Brown, Hogan win primaries for Maryland governor

June 25, 2014|By Erin Cox and Michael Dresser, The Baltimore Sun

Lt. Gov. Anthony G. Brown claimed victory in the Democratic nomination for governor Tuesday after early returns suggested a landslide win.

"It's about where we're going. It's about what next," Brown said in a victory speech as he led with three times as many votes as his closest competitor. He is positioned to become Maryland's first African-American chief executive.

In the Republican race, former Ehrlich administration official Larry Hogan accepted the GOP nomination after Harford County Executive David R. Craig, conceded defeat.

MORE: See the full Maryland primary election results

The primary victories set the stage for a spirited general election contest to succeed term-limited Gov. Martin O'Malley, who praised Brown as "a true American success story."

Despite being outnumbered in Maryland 2-1 by Democrats, Republicans hope that voters are fatigued by eight years of O'Malley and will elect a GOP governor instead.

Brown's win over Attorney General Douglas F. Gansler and Del. Heather R. Mizeur — both of whom conceded defeat shortly after 10 p.m. — was the result of a campaign promoted by more than $12 million and statewide name recognition.

Brown ran on a platform of building on O'Malley administration priorities. He promoted his plan to eventually expand half-day pre-K to all Maryland 4-year-olds and pitched himself as a competent leader who could make the state even better.

His stump speech relayed his biography as the son of immigrants, a Harvard graduate who attended the elite school on an Army ROTC scholarship and later served in Iraq. He invoked his background in his victory speech, telling supporters it was part of the American dream to seize opportunity.

"Together we campaigned with spirit, knowing each of us was part of something bigger," he said.

Hogan, in his victory speech, appealed to Gansler and Mizeur supporters to join his campaign, saying they had shown "they want change in our state."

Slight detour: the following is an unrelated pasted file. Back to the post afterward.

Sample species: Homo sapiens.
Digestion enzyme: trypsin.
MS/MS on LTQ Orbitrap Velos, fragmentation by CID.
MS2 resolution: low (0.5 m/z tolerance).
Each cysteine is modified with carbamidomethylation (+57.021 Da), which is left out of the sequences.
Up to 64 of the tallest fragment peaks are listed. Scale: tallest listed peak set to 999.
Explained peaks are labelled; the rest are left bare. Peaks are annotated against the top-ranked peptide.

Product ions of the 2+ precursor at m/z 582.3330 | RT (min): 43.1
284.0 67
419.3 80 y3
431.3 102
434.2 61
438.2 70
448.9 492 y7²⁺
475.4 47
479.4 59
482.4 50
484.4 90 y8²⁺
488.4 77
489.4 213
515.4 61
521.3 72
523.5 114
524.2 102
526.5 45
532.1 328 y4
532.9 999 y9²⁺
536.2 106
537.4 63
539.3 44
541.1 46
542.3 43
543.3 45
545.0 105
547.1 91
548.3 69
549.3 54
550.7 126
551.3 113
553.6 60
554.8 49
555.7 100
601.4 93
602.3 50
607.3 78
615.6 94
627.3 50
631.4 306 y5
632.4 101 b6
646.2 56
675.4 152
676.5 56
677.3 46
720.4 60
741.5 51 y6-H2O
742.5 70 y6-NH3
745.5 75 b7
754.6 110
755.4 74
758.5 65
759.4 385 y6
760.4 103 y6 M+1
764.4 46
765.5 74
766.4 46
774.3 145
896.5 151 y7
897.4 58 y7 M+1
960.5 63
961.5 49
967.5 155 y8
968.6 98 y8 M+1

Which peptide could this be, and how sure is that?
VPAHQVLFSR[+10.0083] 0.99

He portrayed November's election as critical to reversing economic decline in Maryland. "This is a fight for Maryland's future, and it's a fight worth fighting," he said.

Brown's message resonated with Democratic voters, among whom O'Malley remains widely popular.

"I really wanted Anthony Brown because I like the direction Maryland has been going in so far," said Kandice Long, a 26-year-old teacher from Capitol Heights in Brown's home jurisdiction of Prince George's County. In early returns, Brown secured more than three-quarters of the vote there.

Brown has downplayed the historic nature of his campaign, and it wasn't until after Long cast her ballot that she learned he would be not only the first African-American governor in Maryland, but also only the third ever elected in the U.S. history.

"I didn't even realize he would be making history," Long said.

Gansler cast himself as a fighter taking on the state's Democratic establishment, and said he was dedicated to closing the state's achievement gap and improving the business climate.

In his concession speech, Gansler said he and Brown agreed on more than they disgreed.

"I'm a fighter," Gansler said. "We fell short today, not from a lack of hard work or dedication. … Tomorrow, after we shake off the dust, we each do what we can to help others build a better life here in Maryland. That's our mission, that's our cause and that's our fight."

Mizeur staked out the some of the most controversial positions in the campaign, vowing to legalize marijuana and use the tax revenue to pay for universal pre-K. She also pledged to tax millionaires, cut taxes for 90 percent of state residents, hike the minimum wage to $16.70 an hour and prohibit fracking. Her low-budget bid attracted a small but passionate following among progressive activists.

"There were a lot of skeptics who said I would never make it this far," Mizeur said in her concession speech. She said her campaign made progressive proposals part of mainstream debate in state politics, and she considered that a victory. "Your voices have been heard and your impact will be felt for years to come as part of Maryland's new ruling progressive class."

Democrats began jockeying for votes over a year ago, and since then spent more than $17.5 million on elaborate campaign networks, television ads and get-out-the-vote operations.

But with the primary scheduled in June for the first time since 1954 and what political experts described as widespread voter apathy, candidates struggled to motivate large numbers of primary voters to the polls.

The long march to Tuesday was marked by acrimony and accusations of dirty tricks on the Democratic side.

Brown deployed a political tracker to follower Gansler everywhere with a tripod and a video camera. The effort paid off for Brown's campaign when they taped a Gansler remark that implied Brown's military service wasn't "a real job," one of several gaffes that set back Gansler's campaign.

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